The philosophy that seeing is believing is as true in medicine as it is with everything else in life. So it's no wonder that more and more physicians posting videos on their medical practice websites.
The philosophy that seeing is believing is as true in medicine as it is with everything else in life. So it’s no wonder that more and more physicians are looking to better engage their current patients, and attract new ones, through video postings on their medical practice websites.
“[Video] allows me to reach the patient before they come in,” explains Moshe Lewis, MD, MPH, a pain management specialist with SpinalCare Medical Group. “Hopefully, the patient comes to the appointment that much more educated.”
Getting the word out
Jennifer Landa, MD, chief medical officer with BodyLogicMD of Orlando, Fla., began posting videos to her website more than four years ago as a way to educate patients about hormone replacement and wellness, and also to increase patient traffic into the practice. Both goals have been achieved, but the education piece was most important to Landa.
“I feel that even if somebody doesn’t become my patient, at least I’m teaching them something; making them aware of something that may help improve their health and wellness,” says Landa, who will frequently post a new video to provide her interpretation of new studies or stories in the news on women’s health. “It’s all about covering a wide variety of topics to develop a library that patients can learn from.”
Lewis says patient education was a key motivating factor in his use of video as well. When doing his own online research he found that not only was there an absence of physician authorship of pain information, there was also a tremendous appetite for information on the part of consumers.
“I felt there needed to be some doctor commentary, and that in part it should be visual,” he says. “Especially today, people watch videos.”
Developing a comfort level
Landa says that, like anything new, incorporating video into a practice’s website carries a bit of a learning curve. She recalls that when she first started doing videos of live seminars with patients, “it was a nerve-wracking experience.” But the more she worked at it, the more she began to enjoy it.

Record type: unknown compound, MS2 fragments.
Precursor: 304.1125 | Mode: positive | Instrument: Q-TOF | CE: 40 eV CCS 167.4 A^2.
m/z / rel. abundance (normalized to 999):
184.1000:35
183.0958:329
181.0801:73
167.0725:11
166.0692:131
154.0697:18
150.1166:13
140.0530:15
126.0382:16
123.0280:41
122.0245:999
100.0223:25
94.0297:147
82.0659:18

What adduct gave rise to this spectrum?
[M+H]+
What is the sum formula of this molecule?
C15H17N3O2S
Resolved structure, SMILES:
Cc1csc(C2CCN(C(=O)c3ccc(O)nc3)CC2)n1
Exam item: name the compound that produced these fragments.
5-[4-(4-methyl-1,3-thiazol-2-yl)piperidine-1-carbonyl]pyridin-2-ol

“It was a little awkward at first, but if you know your topic and it’s something that you’re passionate about, you just sit there and speak as if you’re speaking with a patient,” Landa says.
Landa recommends setting up the camera on a tripod, and that the physician might want to a find a wall so his or her medical degrees are visible in the background.
Lewis agrees that practice makes perfect. Even though the medium is different, the information being imparted should be things physicians are already comfortable discussing.
“Even seasoned actors get stage fright,” he says. “Doctors are always taught about poise and etiquette; about not stumbling over our words, or giving information that’s inaccurate.”
Increasing patient engagement
Landa says that since she began posting video to her website, she’s noticed about a 25% increase in what she calls the conversion rate — website visitors becoming prospects.
“It’s like patients filling out an online questionnaire that they want to be contacted,” she says. “And my understanding is that Google uses video in its search value index, and video ranks higher than content a lot of the time. So, it’s really advantageous to use video if you’re trying to do online marketing.”
But Landa has also noticed a difference when she meets patients for the first time. Many say that they feel they already know her, because they’ve watched several of her videos online. Others comment that they selected her because they like the way she came across on the video.
She’s even had other physicians reach out to her based on her videos. A chiropractor in Australia not only watches her videos for his own education, but he also refers his patients to them.
“So even other people are using my videos; other practitioners are using my videos as sources of education for themselves and for their patients. I love hearing that,” Landa says. “It can be an anxiety-provoking experience [for a patient] to go to a doctor’s office. But to feel like you already know the doctor and you’re comfortable, it establishes a rapport even before they walk in the door.”